BROADWAY BABY by Alan Shapiro

broadway babyA book about mothers, impossible or otherwise.  Or are there really any ‘otherwise’ kinds of mothers?  Are the mothers of each of us all impossible?  Are we who are mothers impossible?  The eye of the beholder?

Miriam is the only child of Tula, a Jewish immigrant, straight off the boat with her parents, who promptly marry her off at age 15 to a butcher.  To a butcher!  She never forgave them the butcher, by whom she had a daughter whom she just as promptly left with her parents to raise as she divorced the butcher.  The butcher!  She was meant for greater things, and so created her own dress business in downtown Boston, where she presided, elegant and charming, permanent cigarette in holder in her hand.

But this is not really her story.  It is the story of her daughter, Miriam, neglected and unwanted by her mother, fussed over by her grandparents, who can see from the apartment window the billboard on top of Fleischman’s Bakers advertising the Ziegfeld Follies with Fanny Brice.  Nourished by dreams of show business and the theater, she is finally taken, when she is ten, to Manhatten, where her mother has arranged to meet her married lover.  After leaving Miriam alone first in the hotel lobby, then in front of the windows of a toy store, to go off with her lover, she finally returns with the lover and his daughter and they go to see a Broadway show.  From that day on. Miriam yearns for a life in the theater, and her own  mundane life has background music from the great musicals playing in her head.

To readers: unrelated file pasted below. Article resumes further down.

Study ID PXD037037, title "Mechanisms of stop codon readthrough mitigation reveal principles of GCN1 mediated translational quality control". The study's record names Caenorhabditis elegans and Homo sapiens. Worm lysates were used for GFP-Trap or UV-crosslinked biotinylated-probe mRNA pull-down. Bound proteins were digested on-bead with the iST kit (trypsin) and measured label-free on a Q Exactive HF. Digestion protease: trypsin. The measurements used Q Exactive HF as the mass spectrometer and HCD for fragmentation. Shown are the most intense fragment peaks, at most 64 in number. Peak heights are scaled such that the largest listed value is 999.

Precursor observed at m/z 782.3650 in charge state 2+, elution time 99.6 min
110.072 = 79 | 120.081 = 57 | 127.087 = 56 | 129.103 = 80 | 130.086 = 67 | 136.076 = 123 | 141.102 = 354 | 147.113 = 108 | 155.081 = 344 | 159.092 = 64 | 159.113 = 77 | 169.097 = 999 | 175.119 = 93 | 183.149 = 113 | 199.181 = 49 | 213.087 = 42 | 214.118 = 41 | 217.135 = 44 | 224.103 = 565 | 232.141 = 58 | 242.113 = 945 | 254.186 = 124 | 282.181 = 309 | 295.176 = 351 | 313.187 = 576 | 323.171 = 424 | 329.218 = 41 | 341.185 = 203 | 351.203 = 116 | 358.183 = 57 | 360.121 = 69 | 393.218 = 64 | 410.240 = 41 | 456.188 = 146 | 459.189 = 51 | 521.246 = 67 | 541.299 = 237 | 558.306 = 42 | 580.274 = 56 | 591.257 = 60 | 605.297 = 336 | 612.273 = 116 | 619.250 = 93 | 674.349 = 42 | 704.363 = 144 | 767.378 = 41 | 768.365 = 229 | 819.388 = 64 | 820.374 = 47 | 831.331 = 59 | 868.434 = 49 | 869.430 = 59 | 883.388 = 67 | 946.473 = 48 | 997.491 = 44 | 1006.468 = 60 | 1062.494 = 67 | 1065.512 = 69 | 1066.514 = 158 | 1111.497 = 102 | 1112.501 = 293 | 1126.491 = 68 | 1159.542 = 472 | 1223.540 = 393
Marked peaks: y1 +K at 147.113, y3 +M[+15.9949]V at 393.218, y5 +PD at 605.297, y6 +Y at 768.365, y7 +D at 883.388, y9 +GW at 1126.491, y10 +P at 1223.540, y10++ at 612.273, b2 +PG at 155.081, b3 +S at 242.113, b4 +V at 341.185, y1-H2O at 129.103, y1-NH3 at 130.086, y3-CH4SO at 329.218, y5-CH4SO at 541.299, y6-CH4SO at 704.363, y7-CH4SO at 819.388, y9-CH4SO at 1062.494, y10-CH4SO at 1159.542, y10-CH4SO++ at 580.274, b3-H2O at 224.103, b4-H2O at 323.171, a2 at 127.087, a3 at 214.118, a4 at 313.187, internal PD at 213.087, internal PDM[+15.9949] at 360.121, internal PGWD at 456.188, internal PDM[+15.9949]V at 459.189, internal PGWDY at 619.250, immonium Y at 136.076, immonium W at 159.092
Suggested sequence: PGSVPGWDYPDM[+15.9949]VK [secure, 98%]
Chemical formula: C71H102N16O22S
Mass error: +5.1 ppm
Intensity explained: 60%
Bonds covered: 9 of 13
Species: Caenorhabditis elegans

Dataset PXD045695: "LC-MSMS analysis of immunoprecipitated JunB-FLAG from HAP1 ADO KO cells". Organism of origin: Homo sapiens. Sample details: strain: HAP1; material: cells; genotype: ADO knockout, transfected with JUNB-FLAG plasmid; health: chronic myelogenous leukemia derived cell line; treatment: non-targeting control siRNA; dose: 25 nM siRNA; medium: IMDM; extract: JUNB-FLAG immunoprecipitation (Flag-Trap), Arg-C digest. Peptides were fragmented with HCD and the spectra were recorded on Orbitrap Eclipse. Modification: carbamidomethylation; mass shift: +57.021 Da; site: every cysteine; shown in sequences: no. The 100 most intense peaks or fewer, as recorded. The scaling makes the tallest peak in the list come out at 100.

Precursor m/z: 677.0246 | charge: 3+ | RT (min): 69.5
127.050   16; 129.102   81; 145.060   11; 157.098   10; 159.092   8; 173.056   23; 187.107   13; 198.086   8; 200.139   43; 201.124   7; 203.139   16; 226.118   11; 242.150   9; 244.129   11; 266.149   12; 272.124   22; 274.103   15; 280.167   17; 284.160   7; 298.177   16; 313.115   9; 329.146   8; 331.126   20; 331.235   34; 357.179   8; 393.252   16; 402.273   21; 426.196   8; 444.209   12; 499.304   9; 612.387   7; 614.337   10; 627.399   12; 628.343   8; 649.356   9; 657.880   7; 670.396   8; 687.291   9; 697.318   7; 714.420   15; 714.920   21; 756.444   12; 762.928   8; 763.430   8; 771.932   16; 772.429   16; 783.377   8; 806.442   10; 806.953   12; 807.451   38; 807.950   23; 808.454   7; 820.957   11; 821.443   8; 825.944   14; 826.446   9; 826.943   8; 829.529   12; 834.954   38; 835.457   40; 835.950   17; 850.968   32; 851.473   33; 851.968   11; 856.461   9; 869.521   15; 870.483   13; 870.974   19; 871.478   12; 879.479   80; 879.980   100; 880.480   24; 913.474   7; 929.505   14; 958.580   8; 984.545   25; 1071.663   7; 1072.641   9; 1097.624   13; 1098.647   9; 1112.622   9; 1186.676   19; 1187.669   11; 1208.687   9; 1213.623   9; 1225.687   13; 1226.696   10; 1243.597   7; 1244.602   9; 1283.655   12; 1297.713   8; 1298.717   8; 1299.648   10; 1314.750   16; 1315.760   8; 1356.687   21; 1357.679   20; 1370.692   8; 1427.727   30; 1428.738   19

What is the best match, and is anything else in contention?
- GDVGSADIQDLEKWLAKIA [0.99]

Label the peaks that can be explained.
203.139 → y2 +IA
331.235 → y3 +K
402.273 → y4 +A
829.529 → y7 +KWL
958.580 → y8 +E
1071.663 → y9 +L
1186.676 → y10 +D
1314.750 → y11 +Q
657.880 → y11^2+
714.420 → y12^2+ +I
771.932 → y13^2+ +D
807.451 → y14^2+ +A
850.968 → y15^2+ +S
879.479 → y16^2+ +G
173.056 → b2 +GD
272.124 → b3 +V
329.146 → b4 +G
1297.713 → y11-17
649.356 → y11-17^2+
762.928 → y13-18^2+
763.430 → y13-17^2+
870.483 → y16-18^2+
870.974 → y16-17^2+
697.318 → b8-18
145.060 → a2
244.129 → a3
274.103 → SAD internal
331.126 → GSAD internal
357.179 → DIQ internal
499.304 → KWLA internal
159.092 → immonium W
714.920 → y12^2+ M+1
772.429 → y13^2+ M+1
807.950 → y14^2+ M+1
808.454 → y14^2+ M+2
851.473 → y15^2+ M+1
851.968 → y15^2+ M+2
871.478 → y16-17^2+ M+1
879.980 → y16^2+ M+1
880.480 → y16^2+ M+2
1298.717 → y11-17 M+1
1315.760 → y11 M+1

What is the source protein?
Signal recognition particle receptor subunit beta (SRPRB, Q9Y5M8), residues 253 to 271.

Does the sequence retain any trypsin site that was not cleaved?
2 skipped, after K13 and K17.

It is the story of what an awful mother she had, and how in trying to be the opposite, she alienates her own children in the process, by doing for and about them what ‘she thinks best for them,”  thus creating another impossible mother.  It is the story of good intentions and the frailty of love, but the tough bindings of loyalty and duty.

I found this to be a profoundly emotionally-charged book, and was astounded at how well the male author understood the female psyche.   Miriam was vividly real, as was her distant mother.  And her children were the enigmas that all children are to all parents.

It poses the question:  can children who are raised without love learn to love?

 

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